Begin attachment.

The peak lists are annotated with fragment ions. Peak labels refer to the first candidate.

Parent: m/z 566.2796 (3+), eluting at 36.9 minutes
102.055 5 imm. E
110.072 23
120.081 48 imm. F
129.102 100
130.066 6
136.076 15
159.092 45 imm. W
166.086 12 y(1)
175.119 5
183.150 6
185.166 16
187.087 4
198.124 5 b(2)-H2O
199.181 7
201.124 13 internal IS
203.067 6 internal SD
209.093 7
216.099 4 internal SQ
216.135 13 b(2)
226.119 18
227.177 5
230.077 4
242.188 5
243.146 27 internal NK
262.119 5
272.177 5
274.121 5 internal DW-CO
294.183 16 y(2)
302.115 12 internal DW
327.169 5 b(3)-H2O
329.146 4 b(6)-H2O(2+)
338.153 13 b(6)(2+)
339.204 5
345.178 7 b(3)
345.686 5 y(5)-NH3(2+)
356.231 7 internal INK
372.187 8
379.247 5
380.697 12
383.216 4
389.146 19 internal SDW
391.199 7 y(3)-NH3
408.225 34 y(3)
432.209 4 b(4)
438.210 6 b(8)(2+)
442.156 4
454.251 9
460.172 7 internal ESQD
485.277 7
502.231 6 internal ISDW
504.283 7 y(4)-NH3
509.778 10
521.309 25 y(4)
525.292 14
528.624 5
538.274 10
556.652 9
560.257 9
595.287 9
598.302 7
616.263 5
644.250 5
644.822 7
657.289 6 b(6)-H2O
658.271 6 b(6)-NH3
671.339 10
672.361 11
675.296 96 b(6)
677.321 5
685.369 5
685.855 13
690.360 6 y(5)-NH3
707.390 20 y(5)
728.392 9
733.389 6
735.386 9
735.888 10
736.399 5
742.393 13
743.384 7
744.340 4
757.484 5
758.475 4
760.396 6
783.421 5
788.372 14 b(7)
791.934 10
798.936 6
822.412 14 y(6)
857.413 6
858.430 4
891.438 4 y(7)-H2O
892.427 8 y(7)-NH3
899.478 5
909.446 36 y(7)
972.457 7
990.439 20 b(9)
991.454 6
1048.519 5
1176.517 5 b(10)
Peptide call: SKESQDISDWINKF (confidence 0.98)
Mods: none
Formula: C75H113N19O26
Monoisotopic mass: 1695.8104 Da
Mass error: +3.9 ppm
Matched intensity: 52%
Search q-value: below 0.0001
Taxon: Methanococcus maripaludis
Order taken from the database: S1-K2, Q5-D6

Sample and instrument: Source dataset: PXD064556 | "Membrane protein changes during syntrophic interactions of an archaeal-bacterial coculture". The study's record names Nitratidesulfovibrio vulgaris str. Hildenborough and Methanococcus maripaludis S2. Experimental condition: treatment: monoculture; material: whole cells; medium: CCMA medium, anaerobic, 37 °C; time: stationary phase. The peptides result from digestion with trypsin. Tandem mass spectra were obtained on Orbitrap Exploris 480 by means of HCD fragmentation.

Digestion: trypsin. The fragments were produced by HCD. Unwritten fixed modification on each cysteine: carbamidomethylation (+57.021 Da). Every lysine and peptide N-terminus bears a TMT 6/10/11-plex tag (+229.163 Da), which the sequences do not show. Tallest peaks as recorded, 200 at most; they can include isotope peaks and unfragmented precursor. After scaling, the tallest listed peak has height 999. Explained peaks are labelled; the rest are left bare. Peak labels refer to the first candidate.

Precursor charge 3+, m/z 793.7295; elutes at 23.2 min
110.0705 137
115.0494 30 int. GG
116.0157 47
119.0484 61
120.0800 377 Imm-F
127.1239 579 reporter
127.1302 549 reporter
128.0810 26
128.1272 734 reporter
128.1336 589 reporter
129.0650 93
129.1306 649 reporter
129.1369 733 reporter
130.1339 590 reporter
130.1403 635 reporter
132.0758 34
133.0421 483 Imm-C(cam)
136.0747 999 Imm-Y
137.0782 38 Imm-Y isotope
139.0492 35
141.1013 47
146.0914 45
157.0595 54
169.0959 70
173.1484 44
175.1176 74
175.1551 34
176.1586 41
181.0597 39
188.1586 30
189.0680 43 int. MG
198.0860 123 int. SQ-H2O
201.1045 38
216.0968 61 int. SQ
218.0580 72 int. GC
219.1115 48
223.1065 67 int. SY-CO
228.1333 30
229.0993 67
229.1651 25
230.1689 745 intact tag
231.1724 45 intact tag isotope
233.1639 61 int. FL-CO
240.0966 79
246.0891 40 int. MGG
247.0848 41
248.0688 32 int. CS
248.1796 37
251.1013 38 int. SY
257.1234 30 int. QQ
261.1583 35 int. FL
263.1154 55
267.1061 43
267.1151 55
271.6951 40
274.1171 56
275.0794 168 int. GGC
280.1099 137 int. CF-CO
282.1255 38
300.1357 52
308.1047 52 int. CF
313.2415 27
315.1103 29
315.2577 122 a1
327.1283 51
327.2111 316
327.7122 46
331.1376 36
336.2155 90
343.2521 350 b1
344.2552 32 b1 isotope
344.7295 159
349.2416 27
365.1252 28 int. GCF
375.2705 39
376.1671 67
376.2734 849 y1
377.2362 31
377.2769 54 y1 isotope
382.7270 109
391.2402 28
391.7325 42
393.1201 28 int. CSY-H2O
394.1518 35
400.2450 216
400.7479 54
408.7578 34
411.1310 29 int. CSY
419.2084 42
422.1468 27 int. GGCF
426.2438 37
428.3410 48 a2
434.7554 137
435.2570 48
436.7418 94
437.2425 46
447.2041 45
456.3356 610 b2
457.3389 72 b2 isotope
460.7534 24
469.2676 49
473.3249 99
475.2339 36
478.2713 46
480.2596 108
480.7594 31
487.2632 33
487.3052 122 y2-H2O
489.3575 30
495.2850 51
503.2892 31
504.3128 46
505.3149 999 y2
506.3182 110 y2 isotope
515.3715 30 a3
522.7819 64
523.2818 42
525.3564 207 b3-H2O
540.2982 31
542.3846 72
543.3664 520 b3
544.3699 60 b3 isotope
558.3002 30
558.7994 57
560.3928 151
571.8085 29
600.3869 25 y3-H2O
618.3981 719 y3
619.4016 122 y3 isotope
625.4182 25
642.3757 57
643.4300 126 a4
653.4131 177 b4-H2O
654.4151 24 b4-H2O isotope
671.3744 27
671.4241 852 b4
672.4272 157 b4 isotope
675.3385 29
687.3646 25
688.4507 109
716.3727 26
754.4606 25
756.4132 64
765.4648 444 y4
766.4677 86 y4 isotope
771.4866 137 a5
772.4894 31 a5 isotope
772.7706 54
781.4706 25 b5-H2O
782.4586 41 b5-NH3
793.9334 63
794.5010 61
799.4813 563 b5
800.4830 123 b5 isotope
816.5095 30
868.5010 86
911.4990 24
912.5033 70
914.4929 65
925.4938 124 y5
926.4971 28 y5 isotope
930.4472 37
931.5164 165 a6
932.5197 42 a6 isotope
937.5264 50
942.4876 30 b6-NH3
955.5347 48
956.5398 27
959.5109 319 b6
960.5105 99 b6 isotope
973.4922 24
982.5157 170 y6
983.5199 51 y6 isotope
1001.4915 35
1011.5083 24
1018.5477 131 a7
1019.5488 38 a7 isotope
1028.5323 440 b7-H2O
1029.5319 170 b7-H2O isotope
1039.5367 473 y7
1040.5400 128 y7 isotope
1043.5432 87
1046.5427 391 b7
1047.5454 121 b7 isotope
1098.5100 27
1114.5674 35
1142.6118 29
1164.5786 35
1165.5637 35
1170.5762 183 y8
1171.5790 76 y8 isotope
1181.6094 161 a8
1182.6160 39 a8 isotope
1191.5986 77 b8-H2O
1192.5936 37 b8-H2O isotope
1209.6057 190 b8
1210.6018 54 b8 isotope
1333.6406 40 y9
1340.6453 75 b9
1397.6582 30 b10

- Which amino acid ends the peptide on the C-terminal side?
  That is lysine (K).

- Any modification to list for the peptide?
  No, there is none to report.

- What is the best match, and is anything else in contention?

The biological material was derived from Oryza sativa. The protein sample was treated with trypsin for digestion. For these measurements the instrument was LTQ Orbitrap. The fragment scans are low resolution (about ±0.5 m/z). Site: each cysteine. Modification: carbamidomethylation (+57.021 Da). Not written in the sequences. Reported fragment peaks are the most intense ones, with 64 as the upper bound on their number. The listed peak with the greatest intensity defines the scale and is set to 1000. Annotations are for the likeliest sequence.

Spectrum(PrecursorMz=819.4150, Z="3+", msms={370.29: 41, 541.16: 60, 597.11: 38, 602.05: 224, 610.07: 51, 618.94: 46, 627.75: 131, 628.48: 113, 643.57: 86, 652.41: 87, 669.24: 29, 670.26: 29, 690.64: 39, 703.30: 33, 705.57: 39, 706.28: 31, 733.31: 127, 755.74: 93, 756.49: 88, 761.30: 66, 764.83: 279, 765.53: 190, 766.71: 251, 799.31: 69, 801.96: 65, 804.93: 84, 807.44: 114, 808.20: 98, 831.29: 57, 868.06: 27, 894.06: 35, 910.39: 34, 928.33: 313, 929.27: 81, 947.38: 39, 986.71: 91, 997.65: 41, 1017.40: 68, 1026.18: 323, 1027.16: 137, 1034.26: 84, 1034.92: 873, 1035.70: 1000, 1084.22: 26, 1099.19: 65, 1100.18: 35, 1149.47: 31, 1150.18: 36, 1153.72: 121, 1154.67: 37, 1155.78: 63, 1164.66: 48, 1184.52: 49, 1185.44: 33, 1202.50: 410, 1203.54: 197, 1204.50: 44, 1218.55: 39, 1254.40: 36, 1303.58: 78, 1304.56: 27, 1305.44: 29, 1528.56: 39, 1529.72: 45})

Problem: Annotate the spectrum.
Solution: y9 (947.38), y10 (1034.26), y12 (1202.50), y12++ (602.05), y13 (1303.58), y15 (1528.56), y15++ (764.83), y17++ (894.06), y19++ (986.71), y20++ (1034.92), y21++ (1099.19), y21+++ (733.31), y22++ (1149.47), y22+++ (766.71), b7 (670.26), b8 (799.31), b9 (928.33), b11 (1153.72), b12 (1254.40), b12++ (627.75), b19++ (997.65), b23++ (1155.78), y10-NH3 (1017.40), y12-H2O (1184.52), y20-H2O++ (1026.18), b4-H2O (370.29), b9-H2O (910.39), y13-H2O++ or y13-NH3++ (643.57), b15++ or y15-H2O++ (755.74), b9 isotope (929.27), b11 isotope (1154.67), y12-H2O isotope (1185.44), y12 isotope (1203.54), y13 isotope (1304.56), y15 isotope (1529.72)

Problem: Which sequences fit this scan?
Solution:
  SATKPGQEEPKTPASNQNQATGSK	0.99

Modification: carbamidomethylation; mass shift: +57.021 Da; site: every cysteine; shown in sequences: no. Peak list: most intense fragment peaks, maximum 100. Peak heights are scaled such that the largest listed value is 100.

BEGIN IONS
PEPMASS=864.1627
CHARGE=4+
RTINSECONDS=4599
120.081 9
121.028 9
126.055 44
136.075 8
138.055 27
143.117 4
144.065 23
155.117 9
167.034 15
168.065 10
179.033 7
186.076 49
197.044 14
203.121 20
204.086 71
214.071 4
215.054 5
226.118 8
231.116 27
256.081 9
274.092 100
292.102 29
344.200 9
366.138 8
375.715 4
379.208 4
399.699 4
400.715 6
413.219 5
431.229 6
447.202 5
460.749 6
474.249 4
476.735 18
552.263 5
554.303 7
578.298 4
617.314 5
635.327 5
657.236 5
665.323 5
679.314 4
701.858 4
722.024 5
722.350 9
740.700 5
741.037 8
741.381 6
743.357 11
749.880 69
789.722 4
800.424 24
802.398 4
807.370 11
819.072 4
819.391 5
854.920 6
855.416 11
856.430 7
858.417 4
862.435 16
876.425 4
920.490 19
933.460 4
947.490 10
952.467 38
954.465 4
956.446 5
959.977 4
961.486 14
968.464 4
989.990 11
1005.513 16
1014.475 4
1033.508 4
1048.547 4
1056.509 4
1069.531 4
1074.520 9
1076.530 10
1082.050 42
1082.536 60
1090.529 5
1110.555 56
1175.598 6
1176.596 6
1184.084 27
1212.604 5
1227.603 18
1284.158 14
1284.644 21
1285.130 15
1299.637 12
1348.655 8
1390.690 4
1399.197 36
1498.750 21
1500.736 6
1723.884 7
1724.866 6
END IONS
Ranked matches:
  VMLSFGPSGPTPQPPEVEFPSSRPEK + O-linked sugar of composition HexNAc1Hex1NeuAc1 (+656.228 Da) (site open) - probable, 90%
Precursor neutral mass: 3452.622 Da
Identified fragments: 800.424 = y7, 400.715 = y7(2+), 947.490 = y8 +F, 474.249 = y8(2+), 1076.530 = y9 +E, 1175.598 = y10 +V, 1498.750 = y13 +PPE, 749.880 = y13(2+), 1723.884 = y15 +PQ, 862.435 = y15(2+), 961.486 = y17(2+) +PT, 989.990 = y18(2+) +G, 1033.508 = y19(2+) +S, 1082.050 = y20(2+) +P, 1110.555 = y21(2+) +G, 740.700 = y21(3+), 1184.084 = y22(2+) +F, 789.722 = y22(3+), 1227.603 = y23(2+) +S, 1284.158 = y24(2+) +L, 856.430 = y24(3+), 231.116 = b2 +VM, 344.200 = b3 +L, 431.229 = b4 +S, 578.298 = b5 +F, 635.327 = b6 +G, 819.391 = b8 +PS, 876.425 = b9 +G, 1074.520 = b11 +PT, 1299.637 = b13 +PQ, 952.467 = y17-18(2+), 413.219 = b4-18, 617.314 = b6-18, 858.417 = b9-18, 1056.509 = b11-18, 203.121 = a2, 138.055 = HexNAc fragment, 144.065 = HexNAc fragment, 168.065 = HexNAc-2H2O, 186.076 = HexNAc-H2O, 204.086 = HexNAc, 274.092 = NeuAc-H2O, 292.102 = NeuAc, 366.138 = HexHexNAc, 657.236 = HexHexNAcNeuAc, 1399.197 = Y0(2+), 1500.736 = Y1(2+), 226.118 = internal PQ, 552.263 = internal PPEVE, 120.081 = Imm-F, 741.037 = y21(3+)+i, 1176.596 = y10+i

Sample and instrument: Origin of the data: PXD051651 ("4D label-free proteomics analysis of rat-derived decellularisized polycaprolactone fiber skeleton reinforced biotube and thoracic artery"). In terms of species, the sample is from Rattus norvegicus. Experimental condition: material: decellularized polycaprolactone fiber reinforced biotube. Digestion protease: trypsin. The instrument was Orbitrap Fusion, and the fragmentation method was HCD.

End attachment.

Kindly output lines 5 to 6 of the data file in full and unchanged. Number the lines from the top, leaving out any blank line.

120.081 48 imm. F
129.102 100